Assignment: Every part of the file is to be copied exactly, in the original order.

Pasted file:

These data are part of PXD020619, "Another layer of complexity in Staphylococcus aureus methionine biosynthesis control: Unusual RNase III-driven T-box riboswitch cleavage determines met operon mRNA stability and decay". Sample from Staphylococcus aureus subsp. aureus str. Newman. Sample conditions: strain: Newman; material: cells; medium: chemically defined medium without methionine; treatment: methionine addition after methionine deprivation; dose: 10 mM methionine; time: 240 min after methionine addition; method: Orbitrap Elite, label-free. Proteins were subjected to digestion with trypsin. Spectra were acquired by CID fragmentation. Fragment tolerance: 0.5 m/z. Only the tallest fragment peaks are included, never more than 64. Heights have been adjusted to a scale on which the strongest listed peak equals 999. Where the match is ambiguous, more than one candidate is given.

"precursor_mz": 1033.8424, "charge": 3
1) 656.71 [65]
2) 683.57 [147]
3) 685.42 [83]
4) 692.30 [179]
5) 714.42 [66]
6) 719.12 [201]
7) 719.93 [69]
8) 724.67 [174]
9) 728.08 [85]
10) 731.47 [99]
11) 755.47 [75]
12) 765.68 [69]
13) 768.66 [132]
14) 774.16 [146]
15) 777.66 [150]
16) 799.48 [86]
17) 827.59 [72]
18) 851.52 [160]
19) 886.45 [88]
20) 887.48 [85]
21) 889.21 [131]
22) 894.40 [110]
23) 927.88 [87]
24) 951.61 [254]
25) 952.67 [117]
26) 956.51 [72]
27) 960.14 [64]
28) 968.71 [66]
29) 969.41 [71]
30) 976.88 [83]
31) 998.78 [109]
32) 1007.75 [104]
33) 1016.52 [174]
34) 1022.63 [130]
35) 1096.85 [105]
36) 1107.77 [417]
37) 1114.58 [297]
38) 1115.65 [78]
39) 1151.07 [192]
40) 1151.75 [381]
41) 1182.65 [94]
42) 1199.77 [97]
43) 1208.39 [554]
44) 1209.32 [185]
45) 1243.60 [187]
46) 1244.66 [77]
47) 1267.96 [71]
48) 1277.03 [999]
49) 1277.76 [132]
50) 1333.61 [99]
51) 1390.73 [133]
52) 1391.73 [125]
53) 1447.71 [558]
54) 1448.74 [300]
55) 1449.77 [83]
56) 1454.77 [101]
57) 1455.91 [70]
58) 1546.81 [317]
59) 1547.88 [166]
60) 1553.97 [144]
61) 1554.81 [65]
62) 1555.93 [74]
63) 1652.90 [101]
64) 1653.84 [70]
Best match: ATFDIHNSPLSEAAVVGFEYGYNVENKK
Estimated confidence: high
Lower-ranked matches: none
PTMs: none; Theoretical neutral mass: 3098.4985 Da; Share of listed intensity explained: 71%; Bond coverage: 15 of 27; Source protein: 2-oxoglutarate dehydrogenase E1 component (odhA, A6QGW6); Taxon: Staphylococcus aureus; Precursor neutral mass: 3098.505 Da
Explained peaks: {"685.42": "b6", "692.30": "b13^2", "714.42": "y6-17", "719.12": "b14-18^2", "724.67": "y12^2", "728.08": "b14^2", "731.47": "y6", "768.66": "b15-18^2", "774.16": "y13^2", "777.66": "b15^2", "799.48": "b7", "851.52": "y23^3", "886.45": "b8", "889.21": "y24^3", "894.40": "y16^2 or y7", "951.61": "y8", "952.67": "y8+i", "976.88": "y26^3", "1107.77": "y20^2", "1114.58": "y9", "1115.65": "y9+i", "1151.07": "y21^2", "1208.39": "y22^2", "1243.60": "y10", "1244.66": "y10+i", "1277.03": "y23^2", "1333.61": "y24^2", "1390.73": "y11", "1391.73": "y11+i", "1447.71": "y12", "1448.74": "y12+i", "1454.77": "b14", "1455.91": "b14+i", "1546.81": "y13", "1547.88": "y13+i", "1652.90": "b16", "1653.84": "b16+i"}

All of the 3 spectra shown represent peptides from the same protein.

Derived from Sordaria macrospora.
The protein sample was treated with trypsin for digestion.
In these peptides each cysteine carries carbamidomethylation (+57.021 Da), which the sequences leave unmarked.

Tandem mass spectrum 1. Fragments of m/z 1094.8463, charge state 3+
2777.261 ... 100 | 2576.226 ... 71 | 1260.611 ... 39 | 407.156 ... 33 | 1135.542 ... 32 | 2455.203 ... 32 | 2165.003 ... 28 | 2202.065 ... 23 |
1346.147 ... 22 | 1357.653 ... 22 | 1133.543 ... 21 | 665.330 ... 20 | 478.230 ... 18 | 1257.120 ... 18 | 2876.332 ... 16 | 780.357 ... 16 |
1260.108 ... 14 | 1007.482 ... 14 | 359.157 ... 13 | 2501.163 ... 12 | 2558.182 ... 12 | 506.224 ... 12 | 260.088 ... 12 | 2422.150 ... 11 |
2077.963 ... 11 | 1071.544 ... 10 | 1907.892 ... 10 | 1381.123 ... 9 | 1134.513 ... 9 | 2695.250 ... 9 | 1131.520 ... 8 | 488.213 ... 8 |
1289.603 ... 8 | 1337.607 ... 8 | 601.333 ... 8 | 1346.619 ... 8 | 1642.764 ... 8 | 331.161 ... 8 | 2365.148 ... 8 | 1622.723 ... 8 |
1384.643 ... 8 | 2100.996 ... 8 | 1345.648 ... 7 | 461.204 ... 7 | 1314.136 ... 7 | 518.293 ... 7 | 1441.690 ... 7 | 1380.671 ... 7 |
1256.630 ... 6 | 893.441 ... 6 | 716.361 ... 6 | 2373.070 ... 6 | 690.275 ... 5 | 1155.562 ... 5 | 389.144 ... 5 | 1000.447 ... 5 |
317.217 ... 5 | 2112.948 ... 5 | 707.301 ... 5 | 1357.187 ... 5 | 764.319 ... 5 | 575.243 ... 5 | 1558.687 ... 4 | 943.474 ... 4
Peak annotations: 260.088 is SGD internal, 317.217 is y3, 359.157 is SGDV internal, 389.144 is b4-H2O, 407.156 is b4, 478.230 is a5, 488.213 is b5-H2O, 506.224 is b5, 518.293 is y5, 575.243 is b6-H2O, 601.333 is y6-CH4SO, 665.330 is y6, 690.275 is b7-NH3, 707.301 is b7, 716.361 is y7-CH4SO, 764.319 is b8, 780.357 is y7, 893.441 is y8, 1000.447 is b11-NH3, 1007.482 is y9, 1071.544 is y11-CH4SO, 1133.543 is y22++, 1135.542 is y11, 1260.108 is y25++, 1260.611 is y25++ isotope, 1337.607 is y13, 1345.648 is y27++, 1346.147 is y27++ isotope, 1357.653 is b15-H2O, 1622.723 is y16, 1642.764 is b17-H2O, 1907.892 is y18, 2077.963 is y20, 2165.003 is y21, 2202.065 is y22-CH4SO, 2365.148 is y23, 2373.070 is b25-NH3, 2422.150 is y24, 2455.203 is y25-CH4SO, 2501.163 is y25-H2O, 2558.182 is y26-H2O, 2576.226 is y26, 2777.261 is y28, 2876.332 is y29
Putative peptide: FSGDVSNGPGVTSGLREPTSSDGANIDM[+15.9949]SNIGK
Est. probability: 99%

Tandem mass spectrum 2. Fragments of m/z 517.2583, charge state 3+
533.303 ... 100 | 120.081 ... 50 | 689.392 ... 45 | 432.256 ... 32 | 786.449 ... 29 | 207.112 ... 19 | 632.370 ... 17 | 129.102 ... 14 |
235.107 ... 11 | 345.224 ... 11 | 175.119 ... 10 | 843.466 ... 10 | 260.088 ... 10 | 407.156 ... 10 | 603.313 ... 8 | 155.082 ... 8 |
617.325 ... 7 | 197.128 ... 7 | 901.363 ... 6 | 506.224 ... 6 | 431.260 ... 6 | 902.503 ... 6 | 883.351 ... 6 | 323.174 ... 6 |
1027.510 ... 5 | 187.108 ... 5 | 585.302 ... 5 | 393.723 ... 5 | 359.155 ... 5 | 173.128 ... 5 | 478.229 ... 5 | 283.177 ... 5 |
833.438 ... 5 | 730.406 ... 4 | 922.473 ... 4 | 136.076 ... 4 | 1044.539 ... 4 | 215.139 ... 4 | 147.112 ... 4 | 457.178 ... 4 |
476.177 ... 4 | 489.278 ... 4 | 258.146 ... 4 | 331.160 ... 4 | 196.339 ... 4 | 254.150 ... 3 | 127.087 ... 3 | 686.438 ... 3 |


These data are part of PXD020619, "Another layer of complexity in Staphylococcus aureus methionine biosynthesis control: Unusual RNase III-driven T-box riboswitch cleavage determines met operon mRNA stability and decay". Sample from Staphylococcus aureus subsp. aureus str. Newman. Sample conditions: strain: Newman; material: cells; medium: chemically defined medium without methionine; treatment: methionine addition after methionine deprivation; dose: 10 mM methionine; time: 240 min after methionine addition; method: Orbitrap Elite, label-free. Proteins were subjected to digestion with trypsin. Spectra were acquired by CID fragmentation. Fragment tolerance: 0.5 m/z. Only the tallest fragment peaks are included, never more than 64. Heights have been adjusted to a scale on which the strongest listed peak equals 999. Where the match is ambiguous, more than one candidate is given.

"precursor_mz": 1033.8424, "charge": 3
1) 656.71 [65]
2) 683.57 [147]
3) 685.42 [83]
4) 692.30 [179]
5) 714.42 [66]
6) 719.12 [201]
7) 719.93 [69]
8) 724.67 [174]
9) 728.08 [85]
10) 731.47 [99]
11) 755.47 [75]
12) 765.68 [69]
13) 768.66 [132]
14) 774.16 [146]
15) 777.66 [150]
16) 799.48 [86]
17) 827.59 [72]
18) 851.52 [160]
19) 886.45 [88]
20) 887.48 [85]
21) 889.21 [131]
22) 894.40 [110]
23) 927.88 [87]
24) 951.61 [254]
25) 952.67 [117]
26) 956.51 [72]
27) 960.14 [64]
28) 968.71 [66]
29) 969.41 [71]
30) 976.88 [83]
31) 998.78 [109]
32) 1007.75 [104]
33) 1016.52 [174]
34) 1022.63 [130]
35) 1096.85 [105]
36) 1107.77 [417]
37) 1114.58 [297]
38) 1115.65 [78]
39) 1151.07 [192]
40) 1151.75 [381]
41) 1182.65 [94]
42) 1199.77 [97]
43) 1208.39 [554]
44) 1209.32 [185]
45) 1243.60 [187]
46) 1244.66 [77]
47) 1267.96 [71]
48) 1277.03 [999]
49) 1277.76 [132]
50) 1333.61 [99]
51) 1390.73 [133]
52) 1391.73 [125]
53) 1447.71 [558]
54) 1448.74 [300]
55) 1449.77 [83]
56) 1454.77 [101]
57) 1455.91 [70]
58) 1546.81 [317]
59) 1547.88 [166]
60) 1553.97 [144]
61) 1554.81 [65]
62) 1555.93 [74]
63) 1652.90 [101]
64) 1653.84 [70]
Best match: ATFDIHNSPLSEAAVVGFEYGYNVENKK
Estimated confidence: high
Lower-ranked matches: none
PTMs: none; Theoretical neutral mass: 3098.4985 Da; Share of listed intensity explained: 71%; Bond coverage: 15 of 27; Source protein: 2-oxoglutarate dehydrogenase E1 component (odhA, A6QGW6); Taxon: Staphylococcus aureus; Precursor neutral mass: 3098.505 Da
Explained peaks: {"685.42": "b6", "692.30": "b13^2", "714.42": "y6-17", "719.12": "b14-18^2", "724.67": "y12^2", "728.08": "b14^2", "731.47": "y6", "768.66": "b15-18^2", "774.16": "y13^2", "777.66": "b15^2", "799.48": "b7", "851.52": "y23^3", "886.45": "b8", "889.21": "y24^3", "894.40": "y16^2 or y7", "951.61": "y8", "952.67": "y8+i", "976.88": "y26^3", "1107.77": "y20^2", "1114.58": "y9", "1115.65": "y9+i", "1151.07": "y21^2", "1208.39": "y22^2", "1243.60": "y10", "1244.66": "y10+i", "1277.03": "y23^2", "1333.61": "y24^2", "1390.73": "y11", "1391.73": "y11+i", "1447.71": "y12", "1448.74": "y12+i", "1454.77": "b14", "1455.91": "b14+i", "1546.81": "y13", "1547.88": "y13+i", "1652.90": "b16", "1653.84": "b16+i"}

All of the 3 spectra shown represent peptides from the same protein.

Derived from Sordaria macrospora.
The protein sample was treated with trypsin for digestion.
In these peptides each cysteine carries carbamidomethylation (+57.021 Da), which the sequences leave unmarked.

Tandem mass spectrum 1. Fragments of m/z 1094.8463, charge state 3+
2777.261 ... 100 | 2576.226 ... 71 | 1260.611 ... 39 | 407.156 ... 33 | 1135.542 ... 32 | 2455.203 ... 32 | 2165.003 ... 28 | 2202.065 ... 23 |
1346.147 ... 22 | 1357.653 ... 22 | 1133.543 ... 21 | 665.330 ... 20 | 478.230 ... 18 | 1257.120 ... 18 | 2876.332 ... 16 | 780.357 ... 16 |
1260.108 ... 14 | 1007.482 ... 14 | 359.157 ... 13 | 2501.163 ... 12 | 2558.182 ... 12 | 506.224 ... 12 | 260.088 ... 12 | 2422.150 ... 11 |
2077.963 ... 11 | 1071.544 ... 10 | 1907.892 ... 10 | 1381.123 ... 9 | 1134.513 ... 9 | 2695.250 ... 9 | 1131.520 ... 8 | 488.213 ... 8 |
1289.603 ... 8 | 1337.607 ... 8 | 601.333 ... 8 | 1346.619 ... 8 | 1642.764 ... 8 | 331.161 ... 8 | 2365.148 ... 8 | 1622.723 ... 8 |
1384.643 ... 8 | 2100.996 ... 8 | 1345.648 ... 7 | 461.204 ... 7 | 1314.136 ... 7 | 518.293 ... 7 | 1441.690 ... 7 | 1380.671 ... 7 |
1256.630 ... 6 | 893.441 ... 6 | 716.361 ... 6 | 2373.070 ... 6 | 690.275 ... 5 | 1155.562 ... 5 | 389.144 ... 5 | 1000.447 ... 5 |
317.217 ... 5 | 2112.948 ... 5 | 707.301 ... 5 | 1357.187 ... 5 | 764.319 ... 5 | 575.243 ... 5 | 1558.687 ... 4 | 943.474 ... 4
Peak annotations: 260.088 is SGD internal, 317.217 is y3, 359.157 is SGDV internal, 389.144 is b4-H2O, 407.156 is b4, 478.230 is a5, 488.213 is b5-H2O, 506.224 is b5, 518.293 is y5, 575.243 is b6-H2O, 601.333 is y6-CH4SO, 665.330 is y6, 690.275 is b7-NH3, 707.301 is b7, 716.361 is y7-CH4SO, 764.319 is b8, 780.357 is y7, 893.441 is y8, 1000.447 is b11-NH3, 1007.482 is y9, 1071.544 is y11-CH4SO, 1133.543 is y22++, 1135.542 is y11, 1260.108 is y25++, 1260.611 is y25++ isotope, 1337.607 is y13, 1345.648 is y27++, 1346.147 is y27++ isotope, 1357.653 is b15-H2O, 1622.723 is y16, 1642.764 is b17-H2O, 1907.892 is y18, 2077.963 is y20, 2165.003 is y21, 2202.065 is y22-CH4SO, 2365.148 is y23, 2373.070 is b25-NH3, 2422.150 is y24, 2455.203 is y25-CH4SO, 2501.163 is y25-H2O, 2558.182 is y26-H2O, 2576.226 is y26, 2777.261 is y28, 2876.332 is y29
Putative peptide: FSGDVSNGPGVTSGLREPTSSDGANIDM[+15.9949]SNIGK
Est. probability: 99%

Tandem mass spectrum 2. Fragments of m/z 517.2583, charge state 3+
533.303 ... 100 | 120.081 ... 50 | 689.392 ... 45 | 432.256 ... 32 | 786.449 ... 29 | 207.112 ... 19 | 632.370 ... 17 | 129.102 ... 14 |
235.107 ... 11 | 345.224 ... 11 | 175.119 ... 10 | 843.466 ... 10 | 260.088 ... 10 | 407.156 ... 10 | 603.313 ... 8 | 155.082 ... 8 |
617.325 ... 7 | 197.128 ... 7 | 901.363 ... 6 | 506.224 ... 6 | 431.260 ... 6 | 902.503 ... 6 | 883.351 ... 6 | 323.174 ... 6 |
1027.510 ... 5 | 187.108 ... 5 | 585.302 ... 5 | 393.723 ... 5 | 359.155 ... 5 | 173.128 ... 5 | 478.229 ... 5 | 283.177 ... 5 |
833.438 ... 5 | 730.406 ... 4 | 922.473 ... 4 | 136.076 ... 4 | 1044.539 ... 4 | 215.139 ... 4 | 147.112 ... 4 | 457.178 ... 4 |
476.177 ... 4 | 489.278 ... 4 | 258.146 ... 4 | 331.160 ... 4 | 196.339 ... 4 | 254.150 ... 3 | 127.087 ... 3 | 686.438 ... 3 |